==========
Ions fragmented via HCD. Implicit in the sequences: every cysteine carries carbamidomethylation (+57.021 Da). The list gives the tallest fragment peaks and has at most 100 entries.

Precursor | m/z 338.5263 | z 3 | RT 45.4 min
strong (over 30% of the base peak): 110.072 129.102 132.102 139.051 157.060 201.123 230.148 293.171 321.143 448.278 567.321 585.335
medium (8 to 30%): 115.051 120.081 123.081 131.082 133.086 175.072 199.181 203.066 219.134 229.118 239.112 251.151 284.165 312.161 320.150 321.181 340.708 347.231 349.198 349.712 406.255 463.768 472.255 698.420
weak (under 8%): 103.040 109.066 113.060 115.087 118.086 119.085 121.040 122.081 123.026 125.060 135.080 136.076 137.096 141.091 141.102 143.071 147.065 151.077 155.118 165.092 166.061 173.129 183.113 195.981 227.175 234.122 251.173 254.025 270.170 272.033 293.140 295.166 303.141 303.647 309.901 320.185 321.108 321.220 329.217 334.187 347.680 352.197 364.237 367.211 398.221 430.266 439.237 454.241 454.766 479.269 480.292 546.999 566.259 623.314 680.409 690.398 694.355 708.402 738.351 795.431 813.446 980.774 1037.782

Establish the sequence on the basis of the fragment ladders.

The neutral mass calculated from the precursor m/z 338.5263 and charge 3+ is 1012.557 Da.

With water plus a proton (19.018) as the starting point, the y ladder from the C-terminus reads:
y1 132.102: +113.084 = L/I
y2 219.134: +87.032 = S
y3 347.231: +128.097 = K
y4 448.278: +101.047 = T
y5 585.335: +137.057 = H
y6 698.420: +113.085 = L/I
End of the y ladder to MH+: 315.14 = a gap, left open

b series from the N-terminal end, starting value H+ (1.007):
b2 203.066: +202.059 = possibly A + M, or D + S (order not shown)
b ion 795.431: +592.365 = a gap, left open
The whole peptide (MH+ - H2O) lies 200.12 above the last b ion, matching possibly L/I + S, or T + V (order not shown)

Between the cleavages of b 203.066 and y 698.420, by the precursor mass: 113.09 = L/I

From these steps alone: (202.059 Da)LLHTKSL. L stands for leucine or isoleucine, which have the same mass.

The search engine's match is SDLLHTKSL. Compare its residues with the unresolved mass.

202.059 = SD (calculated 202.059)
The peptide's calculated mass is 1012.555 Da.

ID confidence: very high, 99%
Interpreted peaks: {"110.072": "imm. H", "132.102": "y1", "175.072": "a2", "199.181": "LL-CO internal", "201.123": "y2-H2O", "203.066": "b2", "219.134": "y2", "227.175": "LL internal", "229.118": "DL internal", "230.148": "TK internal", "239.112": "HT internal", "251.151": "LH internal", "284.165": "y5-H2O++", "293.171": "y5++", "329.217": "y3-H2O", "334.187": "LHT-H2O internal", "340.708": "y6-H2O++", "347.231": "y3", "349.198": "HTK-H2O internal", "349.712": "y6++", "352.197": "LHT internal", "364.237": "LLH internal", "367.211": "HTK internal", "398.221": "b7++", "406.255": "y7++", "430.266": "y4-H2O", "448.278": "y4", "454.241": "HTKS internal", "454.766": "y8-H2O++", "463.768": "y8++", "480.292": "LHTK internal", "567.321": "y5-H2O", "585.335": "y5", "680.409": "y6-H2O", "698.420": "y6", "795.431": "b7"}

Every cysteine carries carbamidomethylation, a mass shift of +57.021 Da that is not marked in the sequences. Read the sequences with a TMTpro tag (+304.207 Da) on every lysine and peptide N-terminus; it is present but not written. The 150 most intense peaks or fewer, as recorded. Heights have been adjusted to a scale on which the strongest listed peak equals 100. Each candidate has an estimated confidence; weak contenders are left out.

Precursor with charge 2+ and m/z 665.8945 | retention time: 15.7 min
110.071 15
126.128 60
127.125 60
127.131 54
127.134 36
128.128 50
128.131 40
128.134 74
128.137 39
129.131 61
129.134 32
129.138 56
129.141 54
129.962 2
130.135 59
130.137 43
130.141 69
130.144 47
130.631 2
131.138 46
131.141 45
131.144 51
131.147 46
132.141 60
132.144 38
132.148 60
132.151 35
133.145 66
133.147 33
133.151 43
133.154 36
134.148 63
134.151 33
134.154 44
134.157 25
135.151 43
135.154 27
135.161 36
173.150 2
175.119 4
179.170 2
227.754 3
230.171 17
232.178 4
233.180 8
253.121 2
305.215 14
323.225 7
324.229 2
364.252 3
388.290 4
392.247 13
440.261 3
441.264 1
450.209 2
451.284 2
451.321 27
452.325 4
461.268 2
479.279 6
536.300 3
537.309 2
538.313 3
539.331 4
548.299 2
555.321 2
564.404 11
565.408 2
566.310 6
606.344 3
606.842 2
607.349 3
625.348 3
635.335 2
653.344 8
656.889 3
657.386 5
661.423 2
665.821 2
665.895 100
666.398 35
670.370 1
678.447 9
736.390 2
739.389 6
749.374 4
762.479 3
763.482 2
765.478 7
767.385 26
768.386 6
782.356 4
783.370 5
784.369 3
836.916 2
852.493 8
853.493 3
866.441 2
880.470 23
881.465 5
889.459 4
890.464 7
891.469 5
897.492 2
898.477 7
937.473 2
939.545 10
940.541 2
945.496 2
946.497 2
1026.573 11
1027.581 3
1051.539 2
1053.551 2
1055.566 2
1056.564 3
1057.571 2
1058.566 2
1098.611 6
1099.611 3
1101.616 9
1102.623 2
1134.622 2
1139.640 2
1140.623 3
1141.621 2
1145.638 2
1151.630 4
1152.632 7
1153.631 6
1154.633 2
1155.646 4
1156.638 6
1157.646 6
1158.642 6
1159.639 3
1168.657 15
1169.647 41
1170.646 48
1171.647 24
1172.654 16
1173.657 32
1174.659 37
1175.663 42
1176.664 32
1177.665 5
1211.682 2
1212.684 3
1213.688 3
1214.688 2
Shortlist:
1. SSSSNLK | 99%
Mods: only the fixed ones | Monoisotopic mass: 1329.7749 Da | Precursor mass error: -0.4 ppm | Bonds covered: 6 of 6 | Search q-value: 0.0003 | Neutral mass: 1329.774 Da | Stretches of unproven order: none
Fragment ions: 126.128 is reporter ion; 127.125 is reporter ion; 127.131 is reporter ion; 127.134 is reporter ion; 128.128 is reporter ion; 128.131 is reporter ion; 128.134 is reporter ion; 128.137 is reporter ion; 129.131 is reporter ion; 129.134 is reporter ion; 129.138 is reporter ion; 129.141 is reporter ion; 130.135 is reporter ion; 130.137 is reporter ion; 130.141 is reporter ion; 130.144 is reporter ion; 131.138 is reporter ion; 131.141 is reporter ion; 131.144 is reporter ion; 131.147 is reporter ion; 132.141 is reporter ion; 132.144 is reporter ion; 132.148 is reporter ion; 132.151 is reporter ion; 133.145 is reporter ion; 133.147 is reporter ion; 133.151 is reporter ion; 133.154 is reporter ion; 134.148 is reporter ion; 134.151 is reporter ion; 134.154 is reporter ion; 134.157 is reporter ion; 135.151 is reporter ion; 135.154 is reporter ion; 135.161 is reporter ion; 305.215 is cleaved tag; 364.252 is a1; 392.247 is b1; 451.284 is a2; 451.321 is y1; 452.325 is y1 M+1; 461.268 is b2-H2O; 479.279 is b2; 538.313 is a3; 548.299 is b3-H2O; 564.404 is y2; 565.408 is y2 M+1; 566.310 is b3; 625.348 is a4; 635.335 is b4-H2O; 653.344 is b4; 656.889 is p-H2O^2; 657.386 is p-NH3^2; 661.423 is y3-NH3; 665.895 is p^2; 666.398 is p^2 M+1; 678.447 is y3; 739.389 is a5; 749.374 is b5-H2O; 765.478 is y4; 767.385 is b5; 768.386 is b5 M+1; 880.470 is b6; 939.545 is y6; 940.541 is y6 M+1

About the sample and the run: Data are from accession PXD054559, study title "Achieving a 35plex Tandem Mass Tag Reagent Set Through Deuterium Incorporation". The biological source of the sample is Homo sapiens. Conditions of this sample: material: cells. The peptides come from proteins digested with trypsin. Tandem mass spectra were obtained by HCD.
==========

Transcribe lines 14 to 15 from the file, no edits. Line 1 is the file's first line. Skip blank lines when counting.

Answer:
y6 698.420: +113.085 = L/I
End of the y ladder to MH+: 315.14 = a gap, left open